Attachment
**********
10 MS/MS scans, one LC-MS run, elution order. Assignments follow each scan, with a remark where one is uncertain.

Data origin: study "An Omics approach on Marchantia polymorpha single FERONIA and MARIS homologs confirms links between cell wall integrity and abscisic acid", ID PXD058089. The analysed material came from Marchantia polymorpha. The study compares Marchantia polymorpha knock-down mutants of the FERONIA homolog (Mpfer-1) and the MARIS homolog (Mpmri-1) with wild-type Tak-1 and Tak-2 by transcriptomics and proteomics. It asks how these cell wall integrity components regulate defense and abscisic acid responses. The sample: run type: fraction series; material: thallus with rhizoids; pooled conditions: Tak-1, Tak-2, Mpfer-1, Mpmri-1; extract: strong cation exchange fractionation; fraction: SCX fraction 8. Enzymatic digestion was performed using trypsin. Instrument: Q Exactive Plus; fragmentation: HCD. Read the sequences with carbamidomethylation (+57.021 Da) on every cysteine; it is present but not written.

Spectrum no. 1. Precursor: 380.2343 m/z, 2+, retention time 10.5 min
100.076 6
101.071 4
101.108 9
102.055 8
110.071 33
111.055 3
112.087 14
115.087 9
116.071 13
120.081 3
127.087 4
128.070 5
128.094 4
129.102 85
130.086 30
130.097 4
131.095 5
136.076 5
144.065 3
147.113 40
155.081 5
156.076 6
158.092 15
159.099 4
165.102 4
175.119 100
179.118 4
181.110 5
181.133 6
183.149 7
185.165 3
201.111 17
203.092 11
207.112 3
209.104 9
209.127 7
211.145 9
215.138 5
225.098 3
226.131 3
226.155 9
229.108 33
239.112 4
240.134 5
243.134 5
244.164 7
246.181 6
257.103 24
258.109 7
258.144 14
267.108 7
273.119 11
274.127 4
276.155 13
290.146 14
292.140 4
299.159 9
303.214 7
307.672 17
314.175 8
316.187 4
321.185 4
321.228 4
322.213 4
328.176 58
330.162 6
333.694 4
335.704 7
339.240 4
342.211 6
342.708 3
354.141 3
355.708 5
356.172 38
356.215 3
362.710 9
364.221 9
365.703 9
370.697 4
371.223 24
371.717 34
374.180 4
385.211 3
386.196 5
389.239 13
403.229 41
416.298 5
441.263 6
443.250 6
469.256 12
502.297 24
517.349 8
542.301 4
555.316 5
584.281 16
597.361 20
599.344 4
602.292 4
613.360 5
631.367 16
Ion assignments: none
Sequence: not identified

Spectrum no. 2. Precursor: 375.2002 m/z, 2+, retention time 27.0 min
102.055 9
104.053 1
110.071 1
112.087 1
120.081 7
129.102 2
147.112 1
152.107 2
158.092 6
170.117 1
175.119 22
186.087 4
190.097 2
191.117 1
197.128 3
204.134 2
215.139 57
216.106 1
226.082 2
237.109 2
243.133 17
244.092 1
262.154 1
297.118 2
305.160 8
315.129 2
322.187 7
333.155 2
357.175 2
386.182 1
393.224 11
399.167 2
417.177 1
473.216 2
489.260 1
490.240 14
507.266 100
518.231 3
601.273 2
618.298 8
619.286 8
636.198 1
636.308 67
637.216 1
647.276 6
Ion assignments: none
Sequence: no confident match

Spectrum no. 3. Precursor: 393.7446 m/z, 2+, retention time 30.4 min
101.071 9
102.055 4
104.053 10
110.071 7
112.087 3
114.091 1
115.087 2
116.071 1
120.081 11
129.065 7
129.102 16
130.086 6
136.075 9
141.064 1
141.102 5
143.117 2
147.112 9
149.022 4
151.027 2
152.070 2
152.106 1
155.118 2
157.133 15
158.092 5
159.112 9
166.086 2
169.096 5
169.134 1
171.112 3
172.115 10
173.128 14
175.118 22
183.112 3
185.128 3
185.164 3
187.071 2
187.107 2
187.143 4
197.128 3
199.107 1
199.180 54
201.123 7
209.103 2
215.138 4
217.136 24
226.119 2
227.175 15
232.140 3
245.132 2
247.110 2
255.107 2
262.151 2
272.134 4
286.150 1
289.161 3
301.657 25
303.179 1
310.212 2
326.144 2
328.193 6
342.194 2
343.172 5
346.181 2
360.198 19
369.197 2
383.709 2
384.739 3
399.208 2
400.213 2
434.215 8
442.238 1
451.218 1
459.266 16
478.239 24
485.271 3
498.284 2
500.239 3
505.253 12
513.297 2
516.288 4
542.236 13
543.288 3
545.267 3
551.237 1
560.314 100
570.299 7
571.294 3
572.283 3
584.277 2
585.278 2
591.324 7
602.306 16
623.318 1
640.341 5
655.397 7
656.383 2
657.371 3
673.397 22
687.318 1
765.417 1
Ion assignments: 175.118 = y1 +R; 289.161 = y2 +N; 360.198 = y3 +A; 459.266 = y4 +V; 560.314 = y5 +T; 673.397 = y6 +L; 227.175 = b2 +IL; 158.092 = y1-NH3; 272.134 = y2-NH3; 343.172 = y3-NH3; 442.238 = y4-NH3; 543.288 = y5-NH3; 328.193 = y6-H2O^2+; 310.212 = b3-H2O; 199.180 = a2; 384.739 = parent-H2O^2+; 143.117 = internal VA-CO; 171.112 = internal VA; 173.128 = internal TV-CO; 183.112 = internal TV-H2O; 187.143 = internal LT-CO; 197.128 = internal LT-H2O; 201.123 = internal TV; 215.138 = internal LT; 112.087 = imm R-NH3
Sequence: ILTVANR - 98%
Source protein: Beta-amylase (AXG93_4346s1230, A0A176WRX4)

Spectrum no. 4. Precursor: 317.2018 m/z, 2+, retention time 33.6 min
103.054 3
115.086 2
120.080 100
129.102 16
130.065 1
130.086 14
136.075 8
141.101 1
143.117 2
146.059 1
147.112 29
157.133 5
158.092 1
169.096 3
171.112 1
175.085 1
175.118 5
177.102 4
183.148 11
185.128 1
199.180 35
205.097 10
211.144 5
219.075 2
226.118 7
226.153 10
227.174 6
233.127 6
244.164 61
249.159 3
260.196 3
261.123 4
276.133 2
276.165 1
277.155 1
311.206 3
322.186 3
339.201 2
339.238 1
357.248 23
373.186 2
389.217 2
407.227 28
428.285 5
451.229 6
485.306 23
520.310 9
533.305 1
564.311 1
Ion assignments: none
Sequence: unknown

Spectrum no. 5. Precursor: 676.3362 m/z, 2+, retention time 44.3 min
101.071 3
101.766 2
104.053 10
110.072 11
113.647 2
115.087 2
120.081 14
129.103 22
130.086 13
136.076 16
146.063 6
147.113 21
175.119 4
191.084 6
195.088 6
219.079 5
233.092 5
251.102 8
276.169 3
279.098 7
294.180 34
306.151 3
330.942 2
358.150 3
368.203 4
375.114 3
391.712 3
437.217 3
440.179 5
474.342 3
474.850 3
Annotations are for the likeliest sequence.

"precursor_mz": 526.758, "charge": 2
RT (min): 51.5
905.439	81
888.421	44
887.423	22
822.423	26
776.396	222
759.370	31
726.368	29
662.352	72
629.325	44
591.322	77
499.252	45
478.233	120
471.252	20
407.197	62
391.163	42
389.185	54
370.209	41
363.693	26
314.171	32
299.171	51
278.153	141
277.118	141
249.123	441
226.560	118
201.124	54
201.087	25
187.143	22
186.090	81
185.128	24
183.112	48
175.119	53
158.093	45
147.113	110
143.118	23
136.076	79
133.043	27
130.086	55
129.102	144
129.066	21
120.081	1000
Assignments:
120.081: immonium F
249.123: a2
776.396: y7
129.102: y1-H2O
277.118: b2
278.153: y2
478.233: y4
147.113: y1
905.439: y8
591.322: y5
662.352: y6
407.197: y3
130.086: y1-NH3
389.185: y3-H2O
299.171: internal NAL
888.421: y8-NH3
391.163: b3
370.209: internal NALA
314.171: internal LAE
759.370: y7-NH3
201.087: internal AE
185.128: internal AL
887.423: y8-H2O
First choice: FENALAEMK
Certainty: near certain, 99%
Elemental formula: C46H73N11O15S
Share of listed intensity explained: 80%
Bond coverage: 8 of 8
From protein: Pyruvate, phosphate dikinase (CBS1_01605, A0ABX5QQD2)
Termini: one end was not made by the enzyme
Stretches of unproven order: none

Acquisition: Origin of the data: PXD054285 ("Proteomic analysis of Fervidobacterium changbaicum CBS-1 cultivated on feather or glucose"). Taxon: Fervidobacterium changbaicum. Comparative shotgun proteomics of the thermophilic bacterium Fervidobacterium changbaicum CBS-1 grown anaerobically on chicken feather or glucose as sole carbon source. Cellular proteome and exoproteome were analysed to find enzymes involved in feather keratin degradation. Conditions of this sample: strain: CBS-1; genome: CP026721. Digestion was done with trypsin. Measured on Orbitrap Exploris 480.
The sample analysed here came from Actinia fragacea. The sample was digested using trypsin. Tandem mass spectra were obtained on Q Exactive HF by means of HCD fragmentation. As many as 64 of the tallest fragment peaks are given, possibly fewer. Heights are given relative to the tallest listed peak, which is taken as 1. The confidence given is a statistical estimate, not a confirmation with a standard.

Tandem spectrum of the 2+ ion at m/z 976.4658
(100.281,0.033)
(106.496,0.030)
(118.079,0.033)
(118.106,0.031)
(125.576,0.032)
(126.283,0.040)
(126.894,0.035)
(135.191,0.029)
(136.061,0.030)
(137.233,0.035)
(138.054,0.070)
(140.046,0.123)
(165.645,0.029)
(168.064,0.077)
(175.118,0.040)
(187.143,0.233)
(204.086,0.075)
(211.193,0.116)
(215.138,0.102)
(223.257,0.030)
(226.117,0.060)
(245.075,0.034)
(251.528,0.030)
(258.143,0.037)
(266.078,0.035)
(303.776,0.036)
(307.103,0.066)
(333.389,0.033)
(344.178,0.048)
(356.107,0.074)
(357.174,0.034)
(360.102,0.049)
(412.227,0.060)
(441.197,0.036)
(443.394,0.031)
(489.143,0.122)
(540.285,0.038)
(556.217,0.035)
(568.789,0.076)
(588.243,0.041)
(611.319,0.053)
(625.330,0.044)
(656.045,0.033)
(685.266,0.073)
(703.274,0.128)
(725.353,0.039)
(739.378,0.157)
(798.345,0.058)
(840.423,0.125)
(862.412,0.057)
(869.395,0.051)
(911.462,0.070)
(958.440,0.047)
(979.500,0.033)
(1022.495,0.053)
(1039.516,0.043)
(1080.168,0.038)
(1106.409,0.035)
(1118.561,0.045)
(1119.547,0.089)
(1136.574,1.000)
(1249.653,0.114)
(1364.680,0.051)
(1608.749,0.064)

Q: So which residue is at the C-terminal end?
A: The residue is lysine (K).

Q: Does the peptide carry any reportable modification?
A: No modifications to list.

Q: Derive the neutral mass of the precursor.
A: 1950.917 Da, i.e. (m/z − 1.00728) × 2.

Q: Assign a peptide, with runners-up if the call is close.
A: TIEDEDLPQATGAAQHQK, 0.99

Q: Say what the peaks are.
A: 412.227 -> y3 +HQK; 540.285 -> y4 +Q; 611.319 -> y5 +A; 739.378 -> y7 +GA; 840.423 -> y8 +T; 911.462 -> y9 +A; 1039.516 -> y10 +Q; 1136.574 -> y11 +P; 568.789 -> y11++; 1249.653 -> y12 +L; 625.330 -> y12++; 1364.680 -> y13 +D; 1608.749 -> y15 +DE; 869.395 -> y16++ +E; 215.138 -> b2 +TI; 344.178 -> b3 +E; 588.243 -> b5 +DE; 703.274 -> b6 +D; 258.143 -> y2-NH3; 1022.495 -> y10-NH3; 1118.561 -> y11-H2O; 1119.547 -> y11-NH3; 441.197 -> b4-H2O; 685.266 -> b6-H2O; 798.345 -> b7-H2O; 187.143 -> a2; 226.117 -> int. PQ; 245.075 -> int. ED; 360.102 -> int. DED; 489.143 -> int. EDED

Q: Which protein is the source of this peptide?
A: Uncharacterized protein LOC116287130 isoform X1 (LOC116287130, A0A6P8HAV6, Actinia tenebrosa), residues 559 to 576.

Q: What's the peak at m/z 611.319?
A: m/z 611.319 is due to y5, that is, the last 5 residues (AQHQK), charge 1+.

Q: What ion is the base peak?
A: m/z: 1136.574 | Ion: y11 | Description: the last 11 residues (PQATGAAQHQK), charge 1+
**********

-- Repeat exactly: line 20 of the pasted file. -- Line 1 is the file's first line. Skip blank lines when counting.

131.095 5